similarities in both training horses and teaching children
I have been teaching children for sixteen years and training horses for almost three times that. I believe that there are many similarities between the two. I have trained young horses from birth as well as re-training abused and neglected horses rescued from the “killer pens.” I have raised my own three children from birth. The children I teach are labeled, “emotionally disturbed.” They come from a variety of abusive or neglectful situations.
I do not believe in throwaway creatures, human or equine. Given a chance, I have found that more times than not, if given time, fair requests, praise, and knowledge, both will come around and no longer be a thrown away member of society.
1. Relationships must come first. I have found that the relationship between myself and the student, or horse must be established before rules and discipline or even praise will work. Without some kind of a trust built up, I am just another in a long line of folks who want to tell them what to do and MAKE them behave MY way. Under these circumstances, even praise has no meaning. The relationship must come first and must be real. The wonderful part is that under most circumstances, if one is genuine in desiring the relationship, even the most damaged soul will begin to open up in pretty short order.
2. There is nothing to be gained by getting into a power struggle. A young colt, or frightened horse, when backed into a corner will often react out of fear in ways that have a tendency to get them in trouble and often a bad reputation or labels that follow them throughout their lives. Such is the dilemma that many of my young students find themselves in. Like one another, the two often have similar “Rap” sheets: “stabbed teacher with a pencil, kicked owner, destroyed his desk, broke loose and ran away, disrespectful attitude, constantly pulls on the reins then rears.” In the end, children land in juvenile detention, horses go to the “killer” pens. Allow them to figure things out for themselves.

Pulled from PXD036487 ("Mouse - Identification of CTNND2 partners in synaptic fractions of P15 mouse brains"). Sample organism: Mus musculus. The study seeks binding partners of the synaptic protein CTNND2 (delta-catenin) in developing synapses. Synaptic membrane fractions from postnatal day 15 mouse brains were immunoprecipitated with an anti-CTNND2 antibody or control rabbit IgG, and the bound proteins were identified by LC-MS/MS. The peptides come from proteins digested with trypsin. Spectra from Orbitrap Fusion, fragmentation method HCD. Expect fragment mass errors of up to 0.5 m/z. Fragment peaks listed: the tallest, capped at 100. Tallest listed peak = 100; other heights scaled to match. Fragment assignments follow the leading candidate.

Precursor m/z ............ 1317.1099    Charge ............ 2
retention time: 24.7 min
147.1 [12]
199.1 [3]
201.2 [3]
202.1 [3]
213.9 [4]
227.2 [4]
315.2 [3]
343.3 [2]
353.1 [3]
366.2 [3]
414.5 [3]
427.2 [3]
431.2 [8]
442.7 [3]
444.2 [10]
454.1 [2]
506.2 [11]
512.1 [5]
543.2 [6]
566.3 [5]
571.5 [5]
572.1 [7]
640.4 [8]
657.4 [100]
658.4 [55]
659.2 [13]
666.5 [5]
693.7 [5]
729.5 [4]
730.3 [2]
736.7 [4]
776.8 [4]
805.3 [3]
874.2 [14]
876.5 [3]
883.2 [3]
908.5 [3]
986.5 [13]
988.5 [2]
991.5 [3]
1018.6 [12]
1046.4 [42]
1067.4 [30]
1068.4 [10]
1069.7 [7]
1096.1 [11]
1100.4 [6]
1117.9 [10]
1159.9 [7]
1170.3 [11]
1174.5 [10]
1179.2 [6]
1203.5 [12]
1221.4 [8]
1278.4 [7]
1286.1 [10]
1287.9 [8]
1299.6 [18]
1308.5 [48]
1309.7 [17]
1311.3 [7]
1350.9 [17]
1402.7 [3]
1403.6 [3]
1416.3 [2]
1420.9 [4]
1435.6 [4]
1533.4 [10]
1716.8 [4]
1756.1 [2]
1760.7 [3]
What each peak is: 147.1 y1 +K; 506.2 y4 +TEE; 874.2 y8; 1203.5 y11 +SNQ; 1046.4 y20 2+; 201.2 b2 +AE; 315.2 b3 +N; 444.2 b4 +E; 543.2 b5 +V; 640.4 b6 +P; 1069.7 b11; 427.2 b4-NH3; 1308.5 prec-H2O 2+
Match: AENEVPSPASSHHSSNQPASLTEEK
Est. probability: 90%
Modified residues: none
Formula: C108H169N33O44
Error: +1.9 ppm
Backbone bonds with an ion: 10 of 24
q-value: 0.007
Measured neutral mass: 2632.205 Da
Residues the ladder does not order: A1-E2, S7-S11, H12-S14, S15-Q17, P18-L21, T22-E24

3. Be absolutely consistent and fair. A desired behavior pattern will come about through firm, fair and consistent rules and consequences. Any inconsistencies are seen as loopholes and quickly taken advantage of. If I want a student to stop swearing, I need to have a plan, tell them the plan and then be quick when giving out consequences-positive as well as negative. If I want a horse to stop biting, the same is true , punishment as well as rewards must be quickly dispersed.
4. Never hold a grudge. Staying angry at a child or a horse only damages your credibility in that trust relationship you have established. A child needs to know you care for them enough to discipline them fairly, that you can be angry at their behavior and still care deeply about them. A horse is no different. One must be able to correct a horses’ behavior and as soon as the correct behavior is shown, a pat and a “good horse” is given. As suddenly as they were in trouble they must also become the best child, best horse again. The world can be set right as instantly as it was shaken up.